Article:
Minutes of the Oceania Chess Zonal Meeting Print
Tuesday, 14 July 2009 09:31


Oceania Chess Zone Development Meeting – Gold Coast – 23rd June 2009

 

 

Meeting opened at 11:00am.

 

Present: Ignatius Leong (FIDE General Secretary), Gary Bekker (Oceania Zone President), Shaun Press (Oceania Zone Honorary Secretary), Rupert Jones (FIDE Development Secretary), Graeme Gardiner (Former Oceania Zone President), Paul Spiller (NZCF President), Mike Steadman (NZL), Jamie Kenmure (AUS), Hilton Bennett (NZL), Joselito Marcos (PNG), Roberto Hernandez (PAL), Fernando Aguilar (SOL), Gloria Sukhu (FIJ), Greg Canfell (AUS), George Lester (AUS), Brian Jones (AUS), Garvin Gray (AUS).

  1. Report from Oceania chess federations:
    1. Existing FIDE Members
      • Australia
        No Report Presented. Delegate not briefed by Federation.
      • New Zealand
        The Federation has seen an increase in the number of major events in New Zealand. Chess in schools is growing with an increase in the number of junior players as a result. Overall the feeling is one of positive growth in New Zealand Chess.
      • Fiji
        The Federation reports a growth in school chess. More regular events are being organised in Fiji, with solid numbers taking part. Teams chess is also growing in Fiji
      • PNG
        There has been a decline in events in PNG since 2003. The Federation has mainly concentrated on sending teams to the Olympiad, although this falls far short of helping the growth of chess in PNG. Mr Stuart Fancy has purchased a large number of sets on behalf of the federation has begun distributing them to PNG schools as well as to other Oceania Federations. However the lack of on the ground organisers is holding back chess growth in PNG.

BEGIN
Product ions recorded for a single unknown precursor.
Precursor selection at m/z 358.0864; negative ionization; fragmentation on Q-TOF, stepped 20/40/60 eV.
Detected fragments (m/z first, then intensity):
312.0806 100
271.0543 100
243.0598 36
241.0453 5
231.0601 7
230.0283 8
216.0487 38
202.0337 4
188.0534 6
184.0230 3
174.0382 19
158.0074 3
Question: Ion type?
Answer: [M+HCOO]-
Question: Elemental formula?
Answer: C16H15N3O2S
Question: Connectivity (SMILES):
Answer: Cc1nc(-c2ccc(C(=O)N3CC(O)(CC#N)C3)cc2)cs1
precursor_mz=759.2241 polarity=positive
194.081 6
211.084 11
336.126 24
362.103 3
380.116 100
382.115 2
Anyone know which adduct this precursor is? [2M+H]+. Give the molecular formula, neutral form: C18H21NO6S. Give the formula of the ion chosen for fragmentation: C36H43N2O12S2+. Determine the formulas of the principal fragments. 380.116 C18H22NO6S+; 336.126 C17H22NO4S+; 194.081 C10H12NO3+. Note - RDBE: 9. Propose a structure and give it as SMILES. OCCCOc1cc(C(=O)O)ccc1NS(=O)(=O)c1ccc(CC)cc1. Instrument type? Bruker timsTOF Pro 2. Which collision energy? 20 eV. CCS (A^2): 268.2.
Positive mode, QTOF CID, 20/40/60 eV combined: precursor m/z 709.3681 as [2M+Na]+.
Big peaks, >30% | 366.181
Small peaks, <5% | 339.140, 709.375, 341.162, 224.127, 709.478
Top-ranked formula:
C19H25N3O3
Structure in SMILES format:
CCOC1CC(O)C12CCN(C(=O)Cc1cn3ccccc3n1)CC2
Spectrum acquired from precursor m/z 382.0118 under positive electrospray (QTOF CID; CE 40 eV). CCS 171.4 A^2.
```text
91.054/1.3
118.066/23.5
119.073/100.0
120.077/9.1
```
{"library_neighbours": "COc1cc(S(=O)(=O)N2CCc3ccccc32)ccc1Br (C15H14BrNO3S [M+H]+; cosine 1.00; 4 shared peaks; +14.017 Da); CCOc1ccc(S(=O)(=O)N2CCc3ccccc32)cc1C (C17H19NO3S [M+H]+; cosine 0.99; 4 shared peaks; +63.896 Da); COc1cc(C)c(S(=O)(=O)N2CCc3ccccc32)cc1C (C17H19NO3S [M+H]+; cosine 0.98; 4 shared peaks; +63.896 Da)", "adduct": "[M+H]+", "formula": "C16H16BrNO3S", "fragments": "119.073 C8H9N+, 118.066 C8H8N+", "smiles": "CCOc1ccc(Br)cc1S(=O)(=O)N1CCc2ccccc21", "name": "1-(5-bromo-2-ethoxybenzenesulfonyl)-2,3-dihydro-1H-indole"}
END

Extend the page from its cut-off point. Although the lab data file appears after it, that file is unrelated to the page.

• Solomon Islands
        Although it is a new Federation, the Solomon Islands has achieved success in the area of sponsorship ($150,000 SBD) and government recognition as a sport. Programs to assist teenaged and school aged children are being developed and implemented.
      • Palau
        Palau is a new federation but has had success in the area of publicity with coverage in Newspapers and on television. They are organising regular tournaments and junior events.

    2. Emerging Oceania Federations
      The Zone President has sent 10 or more chess sets to a number of emerging chess federations in Oceania. The idea of a Oceania Chess Association for member nations not yet ready to join FIDE, was discussed. Contact information is given below:
  2. Major chess events in Oceania
    • 2011 Oceania Zonal
      New Zealand have undertaken to organise this in Rotorua in April 2011. Assistance with funding is required. Further details will be announced later this year.
    • Oceania Senior Championship
      The Oceania representative for the World Seniors Championship will alternate between the winner of the Australian Seniors Championship and the New Zealand Seniors Championship, with representatives from other Oceania Federations eligible to play in these events. When required, a selection will be made from the strongest available applicants wishing to play in the event. Peter Stuart (NZL) will be this year’s nominated Oceania representative in the World Seniors Championship.
    • Asian Chess Championship
      The next Asian Chess Championship will be held in Subic Bay, Philippines during May 2010. Oceania chess federations are encouraged to send a representative as entry and full board is usually provided for the official representative from each country. The Zone President pledged financial support for a representative from Palau to take part.